Archived Opinion

This is my family, and yours

This is my family, and yours

Except for the year our daughter, Kayden, got the flu and we had to make the best of spending Christmas at home with one of our youngsters battling a fever of 102, our kids are accustomed to hitting the road pretty early on Christmas Day. Ordinarily, they have no more than a couple of hours to marvel over their presents from Santa before they have to strap in and nestle in the backseat of the car for a long winter’s nap of three hours or so, about the time in takes to get to my hometown of Sparta.

Every year, we go up to see our family, most of whom live in or near Sparta, to eat, visit, worship, and generally enjoy each other for a couple of days while our friends and neighbors tend to our dogs. The presents — the ones that can’t be toted — wait patiently under the tree for the children to come back for some proper playtime. You might think the kids would fuss about leaving their toys behind for a couple of days, but since it is all they’ve ever known, they consider it one of our traditions and therefore, in a strange way, cherish it in the same way that they always look forward to baking cookies with their mother, reading “The Night Before Christmas” with their father, and watching mean old, flint-hearted Ben Weaver find reasons to get locked up so he can spend Christmas with Andy, Barney, Aunt Bee, and the rest of the Mayberry family on “The Andy Griffith Show.”

As they get older, our children have discovered, perhaps to their surprise and definitely to the surprise of their parents, that our traditions are more important to them than any of the items that made this year’s Christmas list. We imagined that this epiphany would not come until they were in their 20s at the earliest, but here they are in their teens, curling up in my lap like Great Danes who believe they are Chihuahuas, and for a few precious minutes, the inexorable march of time is suspended as Santa urges on Donner and Blitzen and the recliner groans underneath the weight of the years and pounds that have accumulated around our dreams of a Christmas not past or future, but ever present.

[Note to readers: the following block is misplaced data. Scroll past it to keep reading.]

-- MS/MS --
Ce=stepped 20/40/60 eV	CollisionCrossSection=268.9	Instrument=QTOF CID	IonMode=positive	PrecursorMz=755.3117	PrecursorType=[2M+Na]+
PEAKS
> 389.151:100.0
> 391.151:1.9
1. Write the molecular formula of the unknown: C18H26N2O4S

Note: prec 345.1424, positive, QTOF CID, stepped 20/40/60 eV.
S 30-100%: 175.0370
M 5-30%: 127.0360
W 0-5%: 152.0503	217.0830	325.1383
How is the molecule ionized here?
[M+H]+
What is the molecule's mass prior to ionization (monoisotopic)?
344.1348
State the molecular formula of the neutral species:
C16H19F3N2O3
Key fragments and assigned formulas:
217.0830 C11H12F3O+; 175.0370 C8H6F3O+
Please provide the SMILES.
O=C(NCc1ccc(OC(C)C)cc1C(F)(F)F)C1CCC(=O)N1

At Thanksgiving, we found out that our cousin, Brooke, would be coming home from Brooklyn, but would have to fly out early on Christmas morning. In order for the extended family to be together, we would need to change our tradition of having Christmas dinner on Christmas Day, so we gathered on Christmas Eve at my Aunt Janie’s. By noon, the house was filled with family of all ages. My Aunt Lillie, who just turned 84, sat across from my niece, Katelyn, who is expecting her second child in less than a month.

My mother made her way through a cluster of people chatting in the kitchen. It has only been a few short weeks since she lost her husband to cancer, but she seems to be bearing up well. When he said the blessing, my Uncle John R made reference to all of those we have lost over the years, vital, irreplaceable, unforgettable people who blessed us, loved us, laughed with us, and moved on well before we were ready to let them go.

I remember vividly how shocked I was after my father died 17 years ago when I realized how fundamentally unchanged the world seemed without him. Everywhere I went, people seemed to be going about their business: a mother and daughter buying supplies for a birthday party at the grocery store, a high school boy in a pick-up truck burning rubber when the light turned green, a jogger taking advantage of moderate December temperatures to sneak in a run before the next cold snap, a barber shop humming along with every chair filled and it nearly five o’clock, some poor teenage girl pulled over by a town cop, probably trembling as the officer hunched over talking to her through the driver’s window. The breeze, the sun dipping into the mountains, birds taking turns at the feeders, the sound of the meteorologist on the local news, too chipper for her own damn good, high pressure building in on Tuesday. The streetlights clicking on before dark.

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I don’t know what I expected, but not this. I saw it as an affront. The world must somehow take greater notice of the loss of such a man, of such a one as this, must understand that everything is not the same, and never will be.

I know better now. I look around me on this Christmas Eve at Aunt Janie’s house and see the truth of it. My father and all of these other amazing people were not lost and are not gone, but are instead forever a part of this beautiful tapestry, our family, this life, these traditions, that unfurl year after year, developing and expanding to include new people, just as wonderful, everyone in their place and time, laughing, and loving, gathering to celebrate, to remember, and to honor our life together — our lives together.

That is my family, and yours, too, I bet. From mine to yours, we wish you a merry Christmas and a new year filled with hope, wonder, and joy, and the peace that comes with finding, understanding, and ultimately celebrating your place in the tapestry of life.

(Chris Cox is a writer and teacher. This email address is being protected from spambots. You need JavaScript enabled to view it.)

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